Without reading it within its context, Mk. 13: 30 could appear to be a prophecy from Jesus himself that he would return during the lifetimes of the earliest disciples. Jesus says in this verse, “Assuredly I say to you, this generation will by no means pass away till all these things take place.” What is this verse’s context? On leaving the Temple in Jerusalem with Jesus a couple of days before Jesus’ arrest, the disciples marvel at the Temple’s grandeur. Jesus tells them, “Do you see these great buildings? Not one stone shall be left upon another, that shall not be thrown down.” (Mk. 13:2) When they leave Jerusalem for the Mount of Olives, the disciples ask Jesus when this would occur. Jesus answers, telling the disciples of a great tribulation in which they themselves would be persecuted. He warns that false prophets would arise claiming to be the Messiah. (Mk. 13: 5-23). Then Jesus speaks of His return in the future, again referring to Dan 7:13. (Mk.13: 26) So Jesus is referring to two events, the destruction of Jerusalem and his Second coming. Which relates to verse 30? The former, or the later, or both? Just two verses later, Jesus tells his disciples that not even he knows the day or hour when heaven and earth will pass away. How could that verse possibly be related to the time period that it took for that generation to pass away? In verse 30, Jesus was not speaking of his Second Coming, of which he did not know when it would occur. He was speaking of the destruction of Jerusalem, which would be seen within that generation’s life span.
Finally, we must also consider the teaching of some who claim Jesus never intended to leave earth in the first place. Those who believe this point to Mt. 10: 23. Here Jesus has selected the twelve Apostles and then sent them out to preach the Kingdom of God, perform healings, and cast out demons. When sending them out, Jesus warns them, “When they persecute you in this city, flee to another. For assuredly, I say to you, you will not have gone through the cities of Israel before the Son of Man comes.” Some consider this proof that Jesus promised he would return before the first generation of disciples died out. In fact, some think Jesus believed His Kingdom would begin without his dying on the Cross. This is true of the “Jesus of History” school of thought. This school of thought originated with the writings of Albert Schweitzer (1875-1965). Schweitzer and his followers believe that the Biblical portrait of Jesus is false. They believed the gospels that we possess were written centuries later than when the Church has claimed they were written. They believe the Gospels portrayal of Jesus, especially concerning his claim of being the Son of God, was fabricated by one faction within the Church which had gained ascendancy and final victory over other factions. The winners wrote the history, portraying a Jesus that never existed. Schweitzer believed Jesus was leading a rebellion to overthrow the political establishment and replace it with a theocracy. When Jesus sent his disciples out, he thought they would inspire the people to rebel. This is how Schweitzer interpreted Mt. 10:23. When the disciples returned without bringing about a revolution, Schweitzer believed that Jesus was in crisis mode. That is why Jesus went to Jerusalem, so that his death would inspire the revolution he and his disciples had failed to ignite. Besides believing that Jesus never claimed divinity, and believing the Kingdom Jesus spoke about was a political kingdom, where did Schweitzer go wrong? For one thing, Schweitzer confused the sending out of Mt. 10: 23 with the sending out of Mk. 6:7-13 and Lk. 9: 1-6. In the later two, Jesus sent them on a short mission which had a definite ending. (Mk. 6:30 and Lk. 9:10) Also, the latter two were not immediately following the selection of the Apostles as was the sending out in Mt. 10. During the Apostle’s journeys in Mark and Luke, they suffer no such persecution as Jesus warns about in Matthew. In Mark and Luke, Jesus gives no such warnings. The warnings Jesus gives in Matthew find their fulfillment after the completion of Jesus’ earthly ministry. Jesus was speaking of an extended period of time. Matthew’s account of this sending out does not mention a return. This sending out is broader in scope since witnessing to Gentiles is included. (Mt. 10:18) In this passage, Jesus mentions everything pertaining to the experience of the missionary task. Jesus links this sending out to Mt. 10 22, “…But He who endures to the end will be saved.” What about the wording concerning the disciples not going through all the cities of Israel before the coming of the Son of Man. Must we interpret this passage literally. It is the height of irony that a school of thought which tells us that the Bible is not literally true to insist on a literal interpretation of Mt. 10:23. Must we reject the notion that Jesus was capable of employing hyperbole? Schweitzer and his followers interpreted this text based on beliefs they read into it. A careful reading of Mt. 10:23 within the context of the entire passage as well as the other Gospels will lead readers to conclude that Jesus was not referring to a fulfillment in a short period of time.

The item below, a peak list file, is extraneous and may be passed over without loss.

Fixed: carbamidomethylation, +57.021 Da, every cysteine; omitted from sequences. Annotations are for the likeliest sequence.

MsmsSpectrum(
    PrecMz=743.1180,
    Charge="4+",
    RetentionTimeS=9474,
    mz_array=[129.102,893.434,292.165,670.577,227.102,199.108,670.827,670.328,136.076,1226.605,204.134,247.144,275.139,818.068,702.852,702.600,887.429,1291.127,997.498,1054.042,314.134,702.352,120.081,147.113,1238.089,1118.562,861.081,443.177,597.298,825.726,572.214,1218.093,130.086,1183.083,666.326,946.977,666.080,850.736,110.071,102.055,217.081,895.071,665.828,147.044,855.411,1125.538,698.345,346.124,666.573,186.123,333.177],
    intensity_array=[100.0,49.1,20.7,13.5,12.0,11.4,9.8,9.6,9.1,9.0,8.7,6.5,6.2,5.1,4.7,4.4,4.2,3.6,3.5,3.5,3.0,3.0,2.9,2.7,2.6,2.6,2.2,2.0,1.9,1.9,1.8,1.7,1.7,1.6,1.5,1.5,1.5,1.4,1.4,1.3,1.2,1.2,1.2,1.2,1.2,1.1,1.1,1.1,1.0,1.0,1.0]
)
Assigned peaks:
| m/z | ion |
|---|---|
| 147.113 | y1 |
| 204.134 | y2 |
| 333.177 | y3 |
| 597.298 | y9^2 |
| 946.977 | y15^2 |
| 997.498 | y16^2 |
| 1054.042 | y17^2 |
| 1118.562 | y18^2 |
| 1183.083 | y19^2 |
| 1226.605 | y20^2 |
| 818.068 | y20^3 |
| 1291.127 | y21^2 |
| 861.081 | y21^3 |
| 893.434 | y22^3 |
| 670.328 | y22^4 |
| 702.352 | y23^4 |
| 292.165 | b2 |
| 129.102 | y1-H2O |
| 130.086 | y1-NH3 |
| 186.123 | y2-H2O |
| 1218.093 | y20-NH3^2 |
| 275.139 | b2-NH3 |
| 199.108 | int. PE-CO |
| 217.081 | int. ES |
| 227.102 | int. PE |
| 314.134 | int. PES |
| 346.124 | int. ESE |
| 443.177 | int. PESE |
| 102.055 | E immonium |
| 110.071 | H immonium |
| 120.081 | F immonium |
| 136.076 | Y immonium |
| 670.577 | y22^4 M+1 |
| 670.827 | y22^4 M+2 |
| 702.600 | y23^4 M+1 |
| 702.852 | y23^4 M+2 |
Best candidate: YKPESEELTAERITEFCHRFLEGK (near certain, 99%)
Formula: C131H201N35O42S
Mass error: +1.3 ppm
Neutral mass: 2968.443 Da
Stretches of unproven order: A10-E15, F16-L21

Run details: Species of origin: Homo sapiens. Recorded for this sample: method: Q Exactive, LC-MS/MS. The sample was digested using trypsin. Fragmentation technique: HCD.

Today I don’t hear as much talk about the end times among Christians. I don’t hear it among those I fellowship with. I don’t know of a new teacher appearing on the scene who teaches on the subject. While my views on the subject have altered considerably, in a way I’m a little sad that interest in the subject has waned. The Christians I fellowshipped with in the 1980’s were all about living counter culturally. The younger Christians I see today seem to be about seeking acceptance from the culture. The promise of the Second Coming has been a great comfort to Christians for 2000 years: “He who testifies to these things says, ‘Surely I am coming quickly.’ Amen. Even so, come Lord Jesus!” (Rev. 22:20) The sure knowledge of coming judgment has been a great motivation to holy living: “Therefore, since all these things will be dissolved, what manner of persons ought you to be in holy conduct and godliness…?” (2Pet. 3:11) It has been noted by prominent evangelicals that the promise of heaven is losing its appeal to the lost in a rich, materialistic culture such as ours. What about those who claim to be Christ’s disciples? Is the lack of talk concerning the end times a sign that the Church in America has grown wiser, or has it gown colder?
(Scripture quotations from the NKJV)